Here Are 3 Hot Things to Know About Stocks Right Now
- The Dow Jones Industrial Average closed down sharply Friday as weaker-than-expected manufacturing data in the U.S. and Europe renewed fears of slowing global growth.
- Shares of Nike (NKE) tumbled 6.6% after the sports apparel company posted weaker-than-expected third quarter sales in its key North American market.
- Tiffany & Co. (TIF) shares rose 3.2% despite the luxury jewelry retailer missing Wall Street's fourth-quarter sales expectations.
Wall Street Overview
Stocks closed down sharply Friday, having their worst day since January 3, after Wall Street was rattled by weaker-than-expected manufacturing data in the U.S. and Europe.
U.S. manufacturing activity eased to the lowest level in nearly two years in March, according to IHS Markit's flash reading. A sub-reading of manufacturing output, IHS said, fell to 52.5, well below the 53.6 point forecast and the lowest level since June 2017.
Meanwhile, manufacturing activity in Germany, Europe's biggest economy, slumped to the lowest level in more than six years, according to IHS Markit, with new orders falling to a 2012 trough.
"Germany's latest PMI reading of 44.7 was well below consensus forecast of 48 and the weakest since 2012," said Alec Young, managing director of global markets research at FTSE Russell. "Given Germany's status as Europe's biggest economy, the bleak news is aggravating existing worries over global growth. It's no surprise equity futures and bond yields are lower, reflecting worries over slower economic and earnings growth prospects."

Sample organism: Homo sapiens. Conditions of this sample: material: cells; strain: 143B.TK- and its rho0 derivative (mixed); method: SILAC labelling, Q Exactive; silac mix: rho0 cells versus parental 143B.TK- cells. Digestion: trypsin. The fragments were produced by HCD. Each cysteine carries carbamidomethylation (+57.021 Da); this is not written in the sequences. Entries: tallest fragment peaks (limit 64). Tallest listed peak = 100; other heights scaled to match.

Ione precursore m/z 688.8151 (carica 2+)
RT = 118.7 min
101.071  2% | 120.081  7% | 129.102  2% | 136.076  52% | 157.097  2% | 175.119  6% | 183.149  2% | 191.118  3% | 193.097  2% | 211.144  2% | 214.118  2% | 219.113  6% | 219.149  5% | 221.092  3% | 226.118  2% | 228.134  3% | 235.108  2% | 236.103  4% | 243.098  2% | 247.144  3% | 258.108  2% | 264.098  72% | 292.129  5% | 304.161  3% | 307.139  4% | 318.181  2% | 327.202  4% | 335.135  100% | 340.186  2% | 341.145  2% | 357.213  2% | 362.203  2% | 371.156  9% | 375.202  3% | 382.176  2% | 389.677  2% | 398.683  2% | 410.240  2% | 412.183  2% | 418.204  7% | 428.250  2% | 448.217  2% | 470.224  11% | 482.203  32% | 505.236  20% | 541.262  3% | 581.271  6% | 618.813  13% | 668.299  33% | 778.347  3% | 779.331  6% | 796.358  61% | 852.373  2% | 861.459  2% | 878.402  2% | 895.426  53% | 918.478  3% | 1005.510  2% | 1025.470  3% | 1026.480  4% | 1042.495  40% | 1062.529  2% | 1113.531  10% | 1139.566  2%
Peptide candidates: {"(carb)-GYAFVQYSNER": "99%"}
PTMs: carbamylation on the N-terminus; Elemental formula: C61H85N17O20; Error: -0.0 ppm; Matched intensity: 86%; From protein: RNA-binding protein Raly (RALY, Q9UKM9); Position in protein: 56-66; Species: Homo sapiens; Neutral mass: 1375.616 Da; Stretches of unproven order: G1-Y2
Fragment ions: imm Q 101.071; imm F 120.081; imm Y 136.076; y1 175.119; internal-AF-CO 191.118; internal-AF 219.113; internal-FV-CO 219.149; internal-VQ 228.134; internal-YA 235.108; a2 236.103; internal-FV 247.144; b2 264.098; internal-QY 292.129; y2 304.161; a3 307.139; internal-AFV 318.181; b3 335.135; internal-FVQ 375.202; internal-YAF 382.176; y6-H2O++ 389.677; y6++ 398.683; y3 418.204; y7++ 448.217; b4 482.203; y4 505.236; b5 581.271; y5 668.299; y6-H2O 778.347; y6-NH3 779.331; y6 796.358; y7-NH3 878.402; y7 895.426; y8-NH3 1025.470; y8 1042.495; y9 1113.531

Young noted that Russell 1000 companies get much of their of revenue overseas "and increasingly weak leading economic indications don't bode well for corporate earnings or stock valuations, which are no longer cheap after a huge year-to-date rally."
The Dow Jones Industrial Average fell 460 points, or 1.8%, to 25,502, the S&P 500 fell 1.90% and the Nasdaq declined 2.5%. The S&P 500 was headed toward its worst trading day since early January.
The drop in manufacturing activity piled more pressure on the Treasury yield curve, which inverted for the first since in more than 10 years. Bank stocks, such as Citigroup (C) and Morgan Stanley (MS) suffered some of their worst losses in years, as the inverted yield curve makes lending less lucrative and less attractive.
"PMI basically indicates manufacturers are struggling with tariffs and external worries about the global economy," said Jamie Cox, managing partner for Harris Financial Group. "PMI does not indicate recession here in the U.S., but it's going to hard to stay above 2% GDP growth if this keeps up."
Shares of Nike Inc. (NKE) tumbled 6.6% to $82.19 after the sports apparel company posted weaker-than-expected third quarter sales in its key North American market, which was due in part to issues with product timing launch.
Tiffany & Co. (TIF) climbed 3.2% to $103.21 even though the luxury jewelry retailer missed Wall Street's fourth-quarter sales expectations. The company said sales during the holiday season fell unexpectedly as Chinese tourists spent less and demand in Europe fell.
The bad news continued for Boeing (BA) as the beleaguered planemaker may lose a $6 billion order for its 737 MAX 8 after Indonesia's national airline moved to cancel or amend a previous agreement for the controversial aircraft in light of two fatal crashes. Shares slipped 2.8% to $362.17.
Shares of Zuora (ZUO) sank after the cloud-based subscription billing and management company offered disappointing revenue guidance of its first quarter and full year. Shares tumbled 14.1% to $20.90.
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